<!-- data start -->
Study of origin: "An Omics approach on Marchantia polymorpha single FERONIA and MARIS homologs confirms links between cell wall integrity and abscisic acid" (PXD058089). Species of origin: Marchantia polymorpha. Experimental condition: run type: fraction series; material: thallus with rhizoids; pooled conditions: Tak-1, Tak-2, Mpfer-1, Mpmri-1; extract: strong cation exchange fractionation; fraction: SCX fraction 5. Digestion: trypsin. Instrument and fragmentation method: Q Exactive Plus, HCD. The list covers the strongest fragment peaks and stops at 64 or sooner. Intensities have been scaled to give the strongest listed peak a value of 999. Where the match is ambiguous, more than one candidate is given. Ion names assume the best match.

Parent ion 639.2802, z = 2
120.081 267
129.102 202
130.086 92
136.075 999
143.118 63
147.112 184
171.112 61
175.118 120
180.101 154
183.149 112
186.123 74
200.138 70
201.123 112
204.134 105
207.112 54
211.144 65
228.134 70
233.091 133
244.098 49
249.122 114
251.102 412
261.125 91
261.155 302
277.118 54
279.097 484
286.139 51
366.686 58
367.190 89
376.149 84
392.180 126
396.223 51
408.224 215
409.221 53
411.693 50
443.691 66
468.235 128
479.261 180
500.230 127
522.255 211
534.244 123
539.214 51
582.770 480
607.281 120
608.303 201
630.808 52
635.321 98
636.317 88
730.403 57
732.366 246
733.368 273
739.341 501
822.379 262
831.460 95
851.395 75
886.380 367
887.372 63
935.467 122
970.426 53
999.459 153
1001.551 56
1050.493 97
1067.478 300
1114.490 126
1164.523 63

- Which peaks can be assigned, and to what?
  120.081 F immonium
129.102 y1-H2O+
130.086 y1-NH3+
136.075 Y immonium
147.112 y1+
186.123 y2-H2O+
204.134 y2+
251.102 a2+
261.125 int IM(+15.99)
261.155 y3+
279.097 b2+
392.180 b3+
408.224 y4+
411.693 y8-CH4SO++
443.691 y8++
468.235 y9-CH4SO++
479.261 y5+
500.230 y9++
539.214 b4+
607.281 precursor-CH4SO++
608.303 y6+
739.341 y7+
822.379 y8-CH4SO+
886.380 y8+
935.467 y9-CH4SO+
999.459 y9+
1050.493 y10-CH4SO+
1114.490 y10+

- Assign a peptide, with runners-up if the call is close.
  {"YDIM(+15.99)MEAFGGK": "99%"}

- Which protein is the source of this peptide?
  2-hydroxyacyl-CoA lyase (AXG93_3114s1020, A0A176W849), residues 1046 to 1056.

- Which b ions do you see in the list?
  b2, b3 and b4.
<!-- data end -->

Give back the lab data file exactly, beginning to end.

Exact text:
Study of origin: "An Omics approach on Marchantia polymorpha single FERONIA and MARIS homologs confirms links between cell wall integrity and abscisic acid" (PXD058089). Species of origin: Marchantia polymorpha. Experimental condition: run type: fraction series; material: thallus with rhizoids; pooled conditions: Tak-1, Tak-2, Mpfer-1, Mpmri-1; extract: strong cation exchange fractionation; fraction: SCX fraction 5. Digestion: trypsin. Instrument and fragmentation method: Q Exactive Plus, HCD. The list covers the strongest fragment peaks and stops at 64 or sooner. Intensities have been scaled to give the strongest listed peak a value of 999. Where the match is ambiguous, more than one candidate is given. Ion names assume the best match.

Parent ion 639.2802, z = 2
120.081 267
129.102 202
130.086 92
136.075 999
143.118 63
147.112 184
171.112 61
175.118 120
180.101 154
183.149 112
186.123 74
200.138 70
201.123 112
204.134 105
207.112 54
211.144 65
228.134 70
233.091 133
244.098 49
249.122 114
251.102 412
261.125 91
261.155 302
277.118 54
279.097 484
286.139 51
366.686 58
367.190 89
376.149 84
392.180 126
396.223 51
408.224 215
409.221 53
411.693 50
443.691 66
468.235 128
479.261 180
500.230 127
522.255 211
534.244 123
539.214 51
582.770 480
607.281 120
608.303 201
630.808 52
635.321 98
636.317 88
730.403 57
732.366 246
733.368 273
739.341 501
822.379 262
831.460 95
851.395 75
886.380 367
887.372 63
935.467 122
970.426 53
999.459 153
1001.551 56
1050.493 97
1067.478 300
1114.490 126
1164.523 63

- Which peaks can be assigned, and to what?
  120.081 F immonium
129.102 y1-H2O+
130.086 y1-NH3+
136.075 Y immonium
147.112 y1+
186.123 y2-H2O+
204.134 y2+
251.102 a2+
261.125 int IM(+15.99)
261.155 y3+
279.097 b2+
392.180 b3+
408.224 y4+
411.693 y8-CH4SO++
443.691 y8++
468.235 y9-CH4SO++
479.261 y5+
500.230 y9++
539.214 b4+
607.281 precursor-CH4SO++
608.303 y6+
739.341 y7+
822.379 y8-CH4SO+
886.380 y8+
935.467 y9-CH4SO+
999.459 y9+
1050.493 y10-CH4SO+
1114.490 y10+

- Assign a peptide, with runners-up if the call is close.
  {"YDIM(+15.99)MEAFGGK": "99%"}

- Which protein is the source of this peptide?
  2-hydroxyacyl-CoA lyase (AXG93_3114s1020, A0A176W849), residues 1046 to 1056.

- Which b ions do you see in the list?
  b2, b3 and b4.